The authors have no conflicts of interest to declare.


We thank all the paediatricians and paediatric nurses of the XaRePAP who participated in the study for their time, dedication and patience. We also thank every child and adolescent who participated in the study as well as their parents for their dedication and perseverance in completing the questionnaires.

Appendix A
Supplementary data

The following are Supplementary data to this article:

World Health Organization (WHO). Statement on the second meeting of the International Health Regulations (2005) Emergency Committee regarding the outbreak of novel coronavirus (2019-nCoV). Geneva, Switzerland, 2005, p. 1-6 [Accessed 29 September 2022]. Available from:
F. Götzinger, B. Santiago-García, A. Noguera-Julián, M. Lanaspa, L. Lancella, F.I. Calò Carducci, et al.
ptbnet COVID-19 Study Group. COVID-19 in children and adolescents in Europe: A multinational, multicentre cohort study.
Lancet Child Adolesc Health, 4 (2020), pp. 653-661
A. Soriano-Arandes, A. Gatell, P. Serrano, M. Biosca, F. Campillo, R. Capdevila, et al.
Household severe acute respiratory syndrome coronavirus 2 transmission and children: A network prospective study.
Clin Infect Dis, 73 (2021), pp. e1261-e1269
R. Viner, S. Russell, R. Saulle, H. Croker, C. Stansfield, J. Packer, et al.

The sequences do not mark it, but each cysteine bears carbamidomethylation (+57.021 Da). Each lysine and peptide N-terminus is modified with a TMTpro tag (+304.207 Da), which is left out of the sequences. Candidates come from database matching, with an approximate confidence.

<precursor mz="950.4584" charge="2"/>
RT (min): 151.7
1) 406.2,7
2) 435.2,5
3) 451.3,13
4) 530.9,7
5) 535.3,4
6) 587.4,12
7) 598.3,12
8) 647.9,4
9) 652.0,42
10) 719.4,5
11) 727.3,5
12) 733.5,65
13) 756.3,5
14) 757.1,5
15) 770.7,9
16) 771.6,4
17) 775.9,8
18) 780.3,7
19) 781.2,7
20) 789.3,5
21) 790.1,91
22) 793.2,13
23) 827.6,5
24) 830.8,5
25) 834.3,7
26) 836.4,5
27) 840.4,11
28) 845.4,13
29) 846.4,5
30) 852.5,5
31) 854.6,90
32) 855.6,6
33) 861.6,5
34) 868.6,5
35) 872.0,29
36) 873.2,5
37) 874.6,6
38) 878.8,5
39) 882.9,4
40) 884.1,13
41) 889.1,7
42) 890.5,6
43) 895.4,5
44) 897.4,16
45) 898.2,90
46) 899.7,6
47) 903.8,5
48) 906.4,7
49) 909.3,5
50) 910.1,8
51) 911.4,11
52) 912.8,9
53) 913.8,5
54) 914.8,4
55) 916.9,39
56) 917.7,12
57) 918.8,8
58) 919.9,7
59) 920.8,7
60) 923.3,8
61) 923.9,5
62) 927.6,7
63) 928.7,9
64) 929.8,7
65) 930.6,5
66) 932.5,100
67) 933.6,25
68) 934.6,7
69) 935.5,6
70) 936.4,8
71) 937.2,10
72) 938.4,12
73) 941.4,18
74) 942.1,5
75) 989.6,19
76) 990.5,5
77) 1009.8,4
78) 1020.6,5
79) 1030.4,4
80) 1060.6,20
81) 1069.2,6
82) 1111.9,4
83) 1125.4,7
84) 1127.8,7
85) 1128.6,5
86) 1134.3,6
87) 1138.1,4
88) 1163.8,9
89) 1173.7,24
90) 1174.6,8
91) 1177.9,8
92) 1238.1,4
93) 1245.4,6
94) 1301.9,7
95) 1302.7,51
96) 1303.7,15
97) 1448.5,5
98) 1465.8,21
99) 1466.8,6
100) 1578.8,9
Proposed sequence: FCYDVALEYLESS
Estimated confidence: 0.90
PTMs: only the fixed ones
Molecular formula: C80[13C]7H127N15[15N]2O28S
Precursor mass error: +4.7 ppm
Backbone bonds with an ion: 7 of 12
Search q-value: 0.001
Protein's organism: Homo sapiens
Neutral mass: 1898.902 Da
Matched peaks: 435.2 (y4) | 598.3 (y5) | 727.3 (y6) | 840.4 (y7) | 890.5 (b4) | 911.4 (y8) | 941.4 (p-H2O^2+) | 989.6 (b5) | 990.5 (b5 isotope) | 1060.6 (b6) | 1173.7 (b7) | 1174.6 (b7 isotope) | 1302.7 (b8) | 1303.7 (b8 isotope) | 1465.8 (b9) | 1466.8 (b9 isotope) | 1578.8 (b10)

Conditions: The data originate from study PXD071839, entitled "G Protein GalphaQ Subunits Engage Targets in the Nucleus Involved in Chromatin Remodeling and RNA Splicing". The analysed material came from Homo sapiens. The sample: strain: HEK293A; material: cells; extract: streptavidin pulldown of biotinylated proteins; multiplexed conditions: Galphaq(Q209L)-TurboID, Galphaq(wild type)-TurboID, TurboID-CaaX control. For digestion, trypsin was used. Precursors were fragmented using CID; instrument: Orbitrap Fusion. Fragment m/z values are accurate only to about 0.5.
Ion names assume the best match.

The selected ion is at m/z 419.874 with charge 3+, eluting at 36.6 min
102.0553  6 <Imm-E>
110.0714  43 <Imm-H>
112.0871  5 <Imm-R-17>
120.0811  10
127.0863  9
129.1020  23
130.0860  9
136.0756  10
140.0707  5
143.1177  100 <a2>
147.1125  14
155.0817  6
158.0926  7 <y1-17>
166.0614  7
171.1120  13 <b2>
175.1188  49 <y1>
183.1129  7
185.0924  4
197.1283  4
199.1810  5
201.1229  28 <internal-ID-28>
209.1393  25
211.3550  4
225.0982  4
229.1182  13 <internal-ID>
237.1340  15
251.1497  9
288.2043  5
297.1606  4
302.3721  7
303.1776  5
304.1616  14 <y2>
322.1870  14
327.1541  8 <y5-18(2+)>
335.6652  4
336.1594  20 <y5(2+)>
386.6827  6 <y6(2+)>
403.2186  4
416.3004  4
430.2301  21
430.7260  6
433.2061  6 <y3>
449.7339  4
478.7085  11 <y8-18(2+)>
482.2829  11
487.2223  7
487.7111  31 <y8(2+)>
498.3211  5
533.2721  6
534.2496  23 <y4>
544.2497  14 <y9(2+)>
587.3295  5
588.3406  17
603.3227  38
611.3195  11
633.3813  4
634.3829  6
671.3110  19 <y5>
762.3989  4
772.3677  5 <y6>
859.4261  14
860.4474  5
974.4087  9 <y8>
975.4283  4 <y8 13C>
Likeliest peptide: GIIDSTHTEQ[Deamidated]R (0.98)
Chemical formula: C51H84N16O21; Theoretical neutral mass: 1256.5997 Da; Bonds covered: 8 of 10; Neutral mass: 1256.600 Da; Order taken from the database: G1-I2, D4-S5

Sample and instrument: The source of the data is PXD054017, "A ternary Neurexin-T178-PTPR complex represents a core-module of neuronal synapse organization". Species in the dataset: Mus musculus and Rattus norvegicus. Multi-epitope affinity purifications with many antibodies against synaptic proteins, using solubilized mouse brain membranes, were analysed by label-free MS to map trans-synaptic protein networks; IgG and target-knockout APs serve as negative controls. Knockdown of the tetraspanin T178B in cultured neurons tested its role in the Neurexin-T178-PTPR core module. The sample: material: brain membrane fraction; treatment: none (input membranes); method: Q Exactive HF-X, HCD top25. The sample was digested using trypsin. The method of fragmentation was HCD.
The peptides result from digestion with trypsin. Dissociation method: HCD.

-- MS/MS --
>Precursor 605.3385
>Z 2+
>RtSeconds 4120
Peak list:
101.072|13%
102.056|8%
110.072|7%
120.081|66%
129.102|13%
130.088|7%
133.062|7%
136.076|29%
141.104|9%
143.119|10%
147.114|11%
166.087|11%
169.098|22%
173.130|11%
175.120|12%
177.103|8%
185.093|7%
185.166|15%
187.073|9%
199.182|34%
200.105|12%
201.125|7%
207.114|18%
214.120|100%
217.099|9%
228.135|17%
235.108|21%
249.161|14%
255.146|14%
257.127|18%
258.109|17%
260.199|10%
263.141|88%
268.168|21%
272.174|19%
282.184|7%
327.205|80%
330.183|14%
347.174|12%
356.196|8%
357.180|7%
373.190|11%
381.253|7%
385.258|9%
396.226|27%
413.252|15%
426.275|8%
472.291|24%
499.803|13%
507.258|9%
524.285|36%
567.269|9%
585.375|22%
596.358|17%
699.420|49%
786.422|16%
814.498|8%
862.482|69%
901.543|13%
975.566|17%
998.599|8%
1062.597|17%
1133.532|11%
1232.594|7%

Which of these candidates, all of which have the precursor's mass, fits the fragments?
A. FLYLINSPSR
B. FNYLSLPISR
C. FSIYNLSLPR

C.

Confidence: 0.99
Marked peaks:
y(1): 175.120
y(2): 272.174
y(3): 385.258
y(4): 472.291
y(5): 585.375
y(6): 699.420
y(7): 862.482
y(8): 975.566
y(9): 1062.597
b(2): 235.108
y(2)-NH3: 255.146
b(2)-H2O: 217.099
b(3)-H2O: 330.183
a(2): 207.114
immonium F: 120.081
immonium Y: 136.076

School closures during social lockdown and mental health, health behaviors, and well-being among children and adolescents during the first COVID-19 wave: A systematic review.
JAMA Pediatr, 176 (2022), pp. 400-409
J. Lee.
Mental health effects of school closures during COVID-19.
Lancet Child Adolesc Health, 4 (2020), pp. 421
Informe UNICEF. Estado Mundial de la Infancia 2021. Promover, proteger y cuidar la salud mental de la infancia [Accessed 10 March 2022]. Available from:
C. Wang, R. Pan, X. Wan, Y. Tan, L. Xu, C.S. Ho, et al.
Immediate psychological responses and associated factors during the initial stage of the 2019 coronavirus disease (COVID-19) epidemic among the general population in China.
Int J Environ Res Public Health, 17 (2020), pp. 1729
L. Duan, X. Shao, Y. Wang, Y. Huang, J. Miao, X. Yang, et al.
An investigation of mental health status of children and adolescents in China during the outbreak of COVID-19.
J Affect Disord, 275 (2020), pp. 112-118
U. Ravens-Sieberer, A. Kaman, M. Erhart, J. Devine, R. Schlack, C. Otto.
Impact of the COVID-19 pandemic on quality of life and mental health in children and adolescents in Germany.
Eur Child Adolesc Psychiatry, (2021), pp. 1-11
N. Racine, B.A. McArthur, J.E. Cooke, R. Eirich, J. Zhu, S. Madigan.
Global prevalence of depressive and anxiety symptoms in children and adolescents During COVID-19: A meta-analysis.
JAMA Pediatr, 175 (2021), pp. 1142-1150
The Changing Childhood Project. UNICEF x Gallup | A multigenerational, international survey on 21st century childhood [Accessed 10 September 2022]. Available from:
United Nations Educational Scientific and Cultural Organization (UNESCO). COVID-19. Education: From disruption to recovery [Accessed 10 July 2020]. Available from:
R. Lavigne-Cerván, B. Costa-López, R. Juárez-Ruiz de Mier, M. Real- Fernández, M. Sánchez-Muñoz de León, I. Navarro-Soria.
Consequences of COVID-19 confinement on anxiety sleep and executive functions of children and adolescents in Spain.
Front Psychol, 12 (2021),
M. Orgiles, A. Morales, E. Delvecchio, C. Mazzeschi, J. Espada.
Immediate psychological effects of the COVID-19 quarantine in youth from Italy and Spain.
PsyArXiv, 11 (2020),
E. Via, X. Estrada-Prat, J. Tor, C. Virgili, M. Fábrega, L. Duran, et al.